Yesterday and Today
Alone at last.
Upstairs in my room, I sat on the floor next to my bed. My hands shook a little as I stared down at the diary. My mother’s diary. My mother, who I had never met because she died giving birth to me. Now I held in my hands the diary she kept when she was my age. I was finally going to “meet” her . . . at least, sort of.
Earlier in the day, my best friend, Lily, and I had found the diary hidden in a secret closet in a room I usually refer to as “the blue bedroom” because of the blue walls in there. But now Lily had gone home. She’d known without me having to tell her that I wanted to be alone with my mom’s diary. I shared just about everything with Lily, but this was different.
I set it down gently in my lap. Brushed it lightly with my fingertips. Took a deep breath.
“Whatcha got there?” demanded a loud voice in my doorway.
I whirled around to see who it was. Could it be my mother?
It was a spirit. But not my mother’s.
Perhaps I should explain. I can see spirits. People who have died. I’ve been able to see them for as long as I can remember. The house I live in—the old Victorian house in Stellamar, New Jersey, which belonged to my great-grandmother, Lady Azura—is filled with spirits. My dad and I had moved here two summers ago. At first I didn’t know that Lady Azura was my great-grandmother. I’d just thought she was some kooky lady who told fortunes and read tea leaves. She was one of several secrets that had been kept from me for a long time. But I’d grown to love Lady Azura, and by the time I found out she was my great-grandmother, I was thrilled about it.
The spirit standing in my doorway wasn’t one I was familiar with. Not one of our regulars, as I had come to think of them. We had several that
inhabited the house, and I knew them all. This was an older woman. She had a lot of makeup on, and her hair was all done up like she’d just stepped out of the salon.
I slipped the diary off my lap and nudged it under my bed. Then I stood up and walked over to her.
“Can I help you with something?” I asked, trying to be polite when in reality I was really annoyed by the interruption.
She wandered into my room, checking out my stuff. I bristled as her semitransparent hands touched my things.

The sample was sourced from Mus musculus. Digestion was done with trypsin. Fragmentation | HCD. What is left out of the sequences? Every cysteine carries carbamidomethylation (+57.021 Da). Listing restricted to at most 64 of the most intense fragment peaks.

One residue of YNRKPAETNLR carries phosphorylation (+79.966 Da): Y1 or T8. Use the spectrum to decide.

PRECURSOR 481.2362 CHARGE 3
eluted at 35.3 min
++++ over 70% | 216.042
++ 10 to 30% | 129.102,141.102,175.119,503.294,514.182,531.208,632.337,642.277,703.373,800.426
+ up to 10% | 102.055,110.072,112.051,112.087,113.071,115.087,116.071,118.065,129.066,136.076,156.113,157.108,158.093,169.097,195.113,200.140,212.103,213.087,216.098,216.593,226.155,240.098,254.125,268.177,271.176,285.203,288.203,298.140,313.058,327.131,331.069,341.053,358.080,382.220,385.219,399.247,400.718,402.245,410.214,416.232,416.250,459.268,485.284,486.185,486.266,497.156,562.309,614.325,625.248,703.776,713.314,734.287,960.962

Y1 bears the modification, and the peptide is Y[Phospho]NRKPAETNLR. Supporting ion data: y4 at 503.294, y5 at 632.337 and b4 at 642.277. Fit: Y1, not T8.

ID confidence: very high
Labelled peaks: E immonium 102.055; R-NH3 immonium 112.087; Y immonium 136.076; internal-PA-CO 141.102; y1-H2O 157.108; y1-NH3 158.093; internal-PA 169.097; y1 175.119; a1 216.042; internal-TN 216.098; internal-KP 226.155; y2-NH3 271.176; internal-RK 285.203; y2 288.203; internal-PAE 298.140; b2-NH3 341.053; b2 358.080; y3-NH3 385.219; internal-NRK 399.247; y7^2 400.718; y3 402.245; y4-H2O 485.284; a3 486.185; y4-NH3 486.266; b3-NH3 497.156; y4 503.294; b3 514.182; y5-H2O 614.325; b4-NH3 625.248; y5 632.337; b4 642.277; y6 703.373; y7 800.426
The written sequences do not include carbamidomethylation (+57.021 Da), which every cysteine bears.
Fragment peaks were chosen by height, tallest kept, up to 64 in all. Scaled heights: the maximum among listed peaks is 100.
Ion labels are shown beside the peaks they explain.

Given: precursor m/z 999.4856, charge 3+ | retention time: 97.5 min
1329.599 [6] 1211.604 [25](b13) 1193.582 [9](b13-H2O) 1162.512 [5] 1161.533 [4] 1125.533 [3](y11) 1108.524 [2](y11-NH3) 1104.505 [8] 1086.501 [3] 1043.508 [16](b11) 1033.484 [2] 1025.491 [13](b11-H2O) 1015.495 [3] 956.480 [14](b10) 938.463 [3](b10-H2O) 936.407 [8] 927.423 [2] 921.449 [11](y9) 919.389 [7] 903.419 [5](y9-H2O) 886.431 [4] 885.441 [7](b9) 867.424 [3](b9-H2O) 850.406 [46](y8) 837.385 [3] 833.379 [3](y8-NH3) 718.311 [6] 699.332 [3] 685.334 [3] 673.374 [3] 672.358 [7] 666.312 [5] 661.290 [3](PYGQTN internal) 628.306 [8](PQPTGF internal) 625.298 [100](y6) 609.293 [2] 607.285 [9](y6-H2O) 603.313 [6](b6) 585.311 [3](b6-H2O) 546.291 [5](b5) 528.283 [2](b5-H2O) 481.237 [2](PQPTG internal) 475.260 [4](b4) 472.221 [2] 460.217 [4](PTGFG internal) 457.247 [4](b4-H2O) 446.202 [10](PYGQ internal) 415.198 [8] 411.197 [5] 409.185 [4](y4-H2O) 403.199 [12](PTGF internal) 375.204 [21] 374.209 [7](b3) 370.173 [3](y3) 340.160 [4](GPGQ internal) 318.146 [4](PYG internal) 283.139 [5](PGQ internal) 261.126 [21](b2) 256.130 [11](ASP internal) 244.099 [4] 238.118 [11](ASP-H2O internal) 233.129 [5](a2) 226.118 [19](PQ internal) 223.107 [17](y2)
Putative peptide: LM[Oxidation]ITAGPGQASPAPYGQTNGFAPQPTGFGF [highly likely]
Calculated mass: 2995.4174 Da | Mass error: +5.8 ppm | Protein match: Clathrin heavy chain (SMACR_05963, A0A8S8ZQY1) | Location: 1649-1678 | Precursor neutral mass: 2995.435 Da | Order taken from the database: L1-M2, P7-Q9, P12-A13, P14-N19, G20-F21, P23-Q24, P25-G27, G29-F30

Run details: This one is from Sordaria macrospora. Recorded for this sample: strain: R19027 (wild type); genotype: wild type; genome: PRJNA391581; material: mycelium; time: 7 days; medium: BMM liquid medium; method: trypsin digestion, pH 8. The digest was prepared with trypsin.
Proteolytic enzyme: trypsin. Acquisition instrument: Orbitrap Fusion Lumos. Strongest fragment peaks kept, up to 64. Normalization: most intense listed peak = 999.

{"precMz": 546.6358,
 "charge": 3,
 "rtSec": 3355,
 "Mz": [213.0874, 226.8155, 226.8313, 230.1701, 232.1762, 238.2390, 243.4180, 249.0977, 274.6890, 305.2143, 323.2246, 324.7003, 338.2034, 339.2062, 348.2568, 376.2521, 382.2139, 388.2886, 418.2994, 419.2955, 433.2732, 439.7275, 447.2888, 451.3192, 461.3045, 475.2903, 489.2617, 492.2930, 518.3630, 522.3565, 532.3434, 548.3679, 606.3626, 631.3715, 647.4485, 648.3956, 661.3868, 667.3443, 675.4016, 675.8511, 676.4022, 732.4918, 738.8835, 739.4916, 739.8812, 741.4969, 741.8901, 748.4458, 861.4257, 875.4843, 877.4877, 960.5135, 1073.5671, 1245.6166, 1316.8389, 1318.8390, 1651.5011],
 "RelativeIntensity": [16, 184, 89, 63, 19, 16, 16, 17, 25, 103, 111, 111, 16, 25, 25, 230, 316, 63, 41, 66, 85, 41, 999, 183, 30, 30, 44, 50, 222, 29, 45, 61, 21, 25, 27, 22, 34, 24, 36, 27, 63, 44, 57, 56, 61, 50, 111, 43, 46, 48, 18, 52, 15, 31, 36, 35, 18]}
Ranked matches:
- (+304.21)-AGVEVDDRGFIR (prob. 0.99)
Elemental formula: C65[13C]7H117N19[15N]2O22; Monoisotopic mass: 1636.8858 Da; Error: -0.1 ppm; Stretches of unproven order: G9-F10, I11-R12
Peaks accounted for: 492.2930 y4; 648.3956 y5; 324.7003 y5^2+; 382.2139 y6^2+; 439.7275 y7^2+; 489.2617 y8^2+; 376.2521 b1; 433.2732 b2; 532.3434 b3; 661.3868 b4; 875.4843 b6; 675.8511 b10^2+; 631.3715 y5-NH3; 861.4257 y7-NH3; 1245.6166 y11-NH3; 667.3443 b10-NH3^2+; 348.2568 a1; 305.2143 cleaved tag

“Don’t suppose so.” She shrugged, examining the photo of my mom on my bedside table. “I was just bored. Name’s Shirley. My son, Harry, and his wife are downstairs. They’re trying to get me to show up and tell them where I hid my will. I think that’s all they care about. And I’ll tell them. But in my own sweet time.” She laughed mischievously. “It’s much more interesting up here.”
That explained it, then. My great-grandmother was a fortune-teller. She could conjure spirits. People flocked here for her services.
Lady Azura must be holding a séance with clients downstairs. She must have summoned this spirit for them. I had to get rid of her. Politely, of course.
“Thanks so much for dropping in,” I said. “I am sure Harry and his wife can’t wait for you to appear to them, though.”
“Pah!” she said, waving her hand. “I doubt it. He’s a good boy, my Harry. Not sure what he was thinking marrying That Girl, but then, he didn’t exactly consult me before he popped the question.” Her voice got lower as she started fiddling with my camera. I think maybe she was getting a little emotional. “I did notice that his wife was wearing my butterfly pin. It’s an old thing, probably not worth very much anymore. I guess Harry gave it to her after I died. I heard her tell the fortune-teller that it belonged to me and how happy she was to have it. It sort of seemed like she meant it . . . but I think she must think it’s valuable and that’s why she likes it.”